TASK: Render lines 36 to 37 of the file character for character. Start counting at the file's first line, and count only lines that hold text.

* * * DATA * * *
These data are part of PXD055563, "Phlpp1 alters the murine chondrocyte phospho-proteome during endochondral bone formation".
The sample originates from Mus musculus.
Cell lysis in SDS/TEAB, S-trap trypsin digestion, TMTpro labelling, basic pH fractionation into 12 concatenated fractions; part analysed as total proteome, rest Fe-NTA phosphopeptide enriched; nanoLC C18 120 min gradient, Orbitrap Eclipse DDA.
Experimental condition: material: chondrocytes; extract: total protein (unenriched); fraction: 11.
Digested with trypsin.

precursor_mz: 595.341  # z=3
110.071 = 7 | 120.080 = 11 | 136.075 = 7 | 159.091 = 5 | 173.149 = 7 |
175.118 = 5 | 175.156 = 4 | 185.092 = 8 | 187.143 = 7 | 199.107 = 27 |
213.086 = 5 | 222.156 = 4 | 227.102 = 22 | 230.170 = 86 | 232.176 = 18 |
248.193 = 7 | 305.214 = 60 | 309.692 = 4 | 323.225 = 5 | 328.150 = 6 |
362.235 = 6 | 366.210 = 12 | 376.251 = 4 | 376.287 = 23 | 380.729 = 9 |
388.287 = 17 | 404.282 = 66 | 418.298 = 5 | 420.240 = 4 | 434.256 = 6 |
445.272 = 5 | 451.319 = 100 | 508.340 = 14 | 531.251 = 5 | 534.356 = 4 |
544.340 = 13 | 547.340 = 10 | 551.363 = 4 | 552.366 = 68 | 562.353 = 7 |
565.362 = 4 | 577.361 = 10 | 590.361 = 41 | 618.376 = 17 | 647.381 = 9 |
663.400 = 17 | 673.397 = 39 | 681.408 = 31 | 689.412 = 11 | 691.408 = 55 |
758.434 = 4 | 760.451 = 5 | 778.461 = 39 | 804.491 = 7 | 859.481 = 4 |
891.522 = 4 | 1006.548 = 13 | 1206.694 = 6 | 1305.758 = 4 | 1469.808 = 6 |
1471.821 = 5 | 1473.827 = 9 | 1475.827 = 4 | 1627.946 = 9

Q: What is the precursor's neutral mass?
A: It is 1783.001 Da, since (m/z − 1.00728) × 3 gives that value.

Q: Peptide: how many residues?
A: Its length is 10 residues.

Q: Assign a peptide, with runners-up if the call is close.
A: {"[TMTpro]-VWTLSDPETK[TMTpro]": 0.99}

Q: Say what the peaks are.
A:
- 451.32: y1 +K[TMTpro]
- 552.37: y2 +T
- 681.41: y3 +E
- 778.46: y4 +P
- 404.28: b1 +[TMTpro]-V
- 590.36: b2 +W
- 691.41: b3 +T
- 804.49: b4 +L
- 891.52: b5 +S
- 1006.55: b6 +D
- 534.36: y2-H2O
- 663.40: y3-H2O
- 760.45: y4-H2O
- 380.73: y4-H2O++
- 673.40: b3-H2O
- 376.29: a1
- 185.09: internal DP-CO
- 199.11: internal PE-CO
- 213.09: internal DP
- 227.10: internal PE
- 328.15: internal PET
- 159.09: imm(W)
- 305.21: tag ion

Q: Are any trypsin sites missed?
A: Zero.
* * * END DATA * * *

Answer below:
- 891.52: b5 +S
- 1006.55: b6 +D